The bottom line of research on how to extend healthy life is that the length of our life and the time we spend healthy tend to vary together. That is, they improve together. As an example, metformin, a drug used clinically to lower blood sugar in diabetes, prolongs the length of life in the laboratory mouse, delays aging and onset of cancer. Hunger, fasting, or continuous caloric restriction prolongs the life of rodents, as well as the deterioration in the state of muscles and memory, the onset of cataracts and cancer. That is, it prolongs healthy life. When research shows lifespan enhancement it also shows decreased aging  and less risk of disease. As the cascade of causes of death is difficult to establish the question appears of how exactly these factors interact.

Usually it is thought that old age brings disease, and, in fact, old and sick cells are similar in a molecular manner.  Old mice as well as old humans support little deviation from their healthy state before they become sick. Cardiac arrest, delirium, mitochondrial dysfunction, DNA damage, inflammation, abnormal intercellular communication all come more easily in the elderly.

Although this established and intuitive model is quite simple, it is interesting to consider the opposite: it may be that diseases accelerate aging. The metabolic syndrome is already well known to be associated with earlier renal and cognitive dysfunctions, which are associated with periodontal decay and skin inflammation. Chronic obstructive lung disease is associated with renal failure, muscle and cognitive decline. HIV infection and its treatment are associated with premature physical and cognitive loss, vascular dysfunction, and reduced bone density. It appears that age may accelerate diseases which again accelerate aging.

Lifespan is a common measure in studies in laboratory organisms used for screening for interventions. Resveratrol extends lifespan in Sirtuin activity studies in yeast, nematodes, and flies. In mouse studies resveratrol has produced a situations similar to the so-called French paradox: it prevented high-fat diets from inducing insulin resistance, obesity, and disturbances of cholesterol and triglycerides. In nematodes and yeast inhibition of mTOR signaling with rapamycin dramatically extends the length of life of laboratory animals and in research paradigms, delays aging traits, prevents diseases, including neuropsychiatric degeneration, heart failure and obesity. Metformin  activates AMP-activated protein kinase and may serve as a hunger mimetic, and it is being studied for preventing and treating cancer and cardiac disease, even in individuals without diabetes.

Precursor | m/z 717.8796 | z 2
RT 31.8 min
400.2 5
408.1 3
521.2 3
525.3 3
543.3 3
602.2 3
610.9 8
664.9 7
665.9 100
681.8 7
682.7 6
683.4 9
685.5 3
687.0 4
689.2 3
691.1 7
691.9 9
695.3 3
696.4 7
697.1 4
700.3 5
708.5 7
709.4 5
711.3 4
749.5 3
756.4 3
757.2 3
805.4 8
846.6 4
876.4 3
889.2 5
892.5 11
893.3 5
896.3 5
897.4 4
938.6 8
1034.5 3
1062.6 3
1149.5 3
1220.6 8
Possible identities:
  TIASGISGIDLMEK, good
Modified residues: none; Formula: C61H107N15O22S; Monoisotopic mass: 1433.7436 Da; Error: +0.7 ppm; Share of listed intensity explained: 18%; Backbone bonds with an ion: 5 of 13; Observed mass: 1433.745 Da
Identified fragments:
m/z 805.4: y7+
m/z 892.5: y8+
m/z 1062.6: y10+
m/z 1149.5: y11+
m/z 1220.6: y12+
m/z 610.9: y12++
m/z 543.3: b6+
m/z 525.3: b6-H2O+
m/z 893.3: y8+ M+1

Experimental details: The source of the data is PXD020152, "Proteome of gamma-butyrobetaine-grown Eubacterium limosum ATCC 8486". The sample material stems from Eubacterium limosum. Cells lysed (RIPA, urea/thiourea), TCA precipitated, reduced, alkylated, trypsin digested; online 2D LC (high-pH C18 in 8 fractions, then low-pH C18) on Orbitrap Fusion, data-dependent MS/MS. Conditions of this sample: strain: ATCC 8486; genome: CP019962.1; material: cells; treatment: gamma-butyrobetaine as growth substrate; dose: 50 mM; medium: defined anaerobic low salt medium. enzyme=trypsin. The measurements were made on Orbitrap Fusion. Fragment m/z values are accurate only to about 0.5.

As research continues, one of the questions to be considered is whether interventions slow and eventually pause the progress of life or postpone death, or whether they truly affect some intrinsic mechanism of aging. One of the challenges is to distinguish new mechanisms from those like eat-2 or eat-18 mutation, for example, which in nematodes extends lifespan by reducing caloric restriction. Some interventions reduce appetite and make food unpalatable. As the authors mentioned below put it : “Upstream mechanistic research would end up focusing on appetite and food intake control, rather than on pathways of cell dysfunction and health. Well-planned studies address this caveat by measuring food consumption and body weight. Thus, seemingly novel processes or mechanisms identified in lifespan studies may simply point to known interventions”.

Reference (adapted and summarized from, with personal contributions, by Paulo Rogério M de Bittencourt, MD, PhD, FAAN)

Alive and Well? Exploring Disease by Studying Lifespan. Jamie O. Brett and Thomas A. Rando. Institute for Stem Cell Biology and Regenerative Medicine, Paul F. Glenn Laboratories for the Biology of Aging; Department of Neurology and Neurological Sciences; Stanford University School of Medicine; Neurology Service and Rehabilitation Research and Development Center of Excellence; Veterans Affairs Palo Alto Health Care System; Palo Alto, CA USA

Curr Opin Genet Dev. 2014 June ; 0: 33–40. doi:10.1016/j.gde.2014.05.004.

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